• Review the proposal again and ensure that the implementation details and weekly deliverables are feasible and well thought-out. There are probably some things that could be clarified or changed – work with the mentee to fix these items before any work is actually started.
  • Have an introductory call with the mentee and get to know each other. Ask them questions about themselves and talk about yourself too.
  • Set up regular meetings: a weekly video call for the mentors to check-in with the mentee, and a monthly call with the CC program coordinator to check in with the mentee.
  • Create a document to keep any project information and notes. This document should be shared with the program coordinators.
    • the “final” implementation plan and weekly milestones (“final” because it is subject to change during the coding period based on progress)
    • the mentee’s contact information and emergency contact
    • all meeting notes
    • any other project-relevant information.
  • Decide with the mentee on the workflow the project will follow. e.g.
    • Does the mentee understand regular git workflow (e.g. pull requests, branches, reviews)?
    • How often should code be reviewed? Does all code need to be reviewed?
    • How often should code be committed? Does all code need to use pull requests or can some be pushed directly to master?
    • Will the mentee commit directly to the repository hosted on the CC GitHub or will they use a fork?
    • What is the best way for the mentee to get your attention when they are stuck?
    • Where will their project be deployed (if applicable) during development?
  • Let the mentee know that they will be expected to post updates on their project on the CC technical blog regularly. Decide on a cadence for the blog posts (should be every two weeks at a minimum) and set due dates for them.
  • Help the mentee get their development environment set up.
  • Ensure that the mentee has permissions to push to the appropriate GitHub repository.

During the Internship

During the internship:

  • Attend your weekly check-in.
    • Take good notes so that your backup mentor can pick up where you left off easily if you’re unavailable.
    • Make sure the mentee is on-track with their weekly milestones and if not, work with them to figure out why and come up with a plan.
    • Ask how the mentee is doing generally.
    • Praise things they are doing well and provide constructive criticism on the things they could improve on. Both of these are important.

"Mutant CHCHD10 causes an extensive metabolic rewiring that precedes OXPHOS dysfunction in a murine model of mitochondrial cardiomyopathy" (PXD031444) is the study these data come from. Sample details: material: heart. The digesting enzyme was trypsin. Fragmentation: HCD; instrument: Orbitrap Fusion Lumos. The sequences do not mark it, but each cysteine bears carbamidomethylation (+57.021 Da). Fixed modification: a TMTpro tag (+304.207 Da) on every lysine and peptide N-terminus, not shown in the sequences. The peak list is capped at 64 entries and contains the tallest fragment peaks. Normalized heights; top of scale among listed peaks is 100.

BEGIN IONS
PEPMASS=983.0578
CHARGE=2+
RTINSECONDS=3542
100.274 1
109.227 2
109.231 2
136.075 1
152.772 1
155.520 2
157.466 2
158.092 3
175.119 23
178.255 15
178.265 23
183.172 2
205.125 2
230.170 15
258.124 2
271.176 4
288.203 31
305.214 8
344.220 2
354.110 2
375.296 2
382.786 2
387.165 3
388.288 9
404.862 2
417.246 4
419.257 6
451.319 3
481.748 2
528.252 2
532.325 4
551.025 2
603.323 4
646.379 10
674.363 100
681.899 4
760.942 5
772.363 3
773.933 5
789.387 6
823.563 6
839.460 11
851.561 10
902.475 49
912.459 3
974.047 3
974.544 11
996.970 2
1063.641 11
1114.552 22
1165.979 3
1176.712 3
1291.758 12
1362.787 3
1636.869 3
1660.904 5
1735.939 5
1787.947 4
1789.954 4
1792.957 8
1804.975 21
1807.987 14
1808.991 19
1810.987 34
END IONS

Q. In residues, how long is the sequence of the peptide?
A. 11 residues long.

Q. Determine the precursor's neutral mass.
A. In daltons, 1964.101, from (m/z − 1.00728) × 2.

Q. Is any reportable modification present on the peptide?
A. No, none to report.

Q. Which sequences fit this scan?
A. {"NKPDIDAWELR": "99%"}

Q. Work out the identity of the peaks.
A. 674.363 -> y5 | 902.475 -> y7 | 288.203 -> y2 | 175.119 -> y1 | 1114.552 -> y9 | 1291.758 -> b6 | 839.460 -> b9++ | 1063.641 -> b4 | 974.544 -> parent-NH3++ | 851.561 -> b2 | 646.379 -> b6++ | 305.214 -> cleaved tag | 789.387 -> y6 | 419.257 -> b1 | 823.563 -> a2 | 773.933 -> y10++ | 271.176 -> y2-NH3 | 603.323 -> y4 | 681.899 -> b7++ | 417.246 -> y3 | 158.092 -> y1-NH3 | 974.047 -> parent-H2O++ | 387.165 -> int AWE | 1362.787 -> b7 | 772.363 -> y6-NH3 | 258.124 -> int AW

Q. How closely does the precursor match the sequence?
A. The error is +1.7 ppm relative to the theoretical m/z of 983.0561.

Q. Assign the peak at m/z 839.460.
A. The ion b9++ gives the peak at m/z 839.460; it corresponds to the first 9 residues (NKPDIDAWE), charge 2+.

• Review all work/code promptly. You should aim to review within 1 business day.
    • If your mentee is blocked on their work for some other reason, help them become unblocked as soon as possible.
  • Check in on Slack with the mentee once every day or two. Remember that they are often not experienced with the work they are doing and may not know to ask for help or may be stuck on something that they cannot articulate very well.
  • Ask for feedback on your mentorship every few weeks.
  • Find an opportunity to invite your mentee to present their work at CC’s all staff meeting. It is up to you when you’d like to do this.
  • Make sure you're familiar with the program timeline and submit your required evaluations on time.
  • Engage the mentee in the larger CC development community – encourage them to share their work and talk to them about other projects and your own work.
    • Ensure that the development version of their project is deployed somewhere ASAP so they can seek feedback from the community.
  • Work with the CC staff engineering team and program coordinators on a plan to move the project to production when the project is complete.
  • Check in with any CC staff working with the mentee regularly to make sure their feedback is also being heard and implemented by the mentee.
  • Talk to the program coordinator proactively. Especially if:
    • your mentee is not active and engaged regularly.
    • your mentee is not communicating enough or misses a check-in.
    • you have concerns or even just a bad feeling about something.
    • you have feedback or questions about any part of the program process.
    • you'd like feedback about how your mentoring is going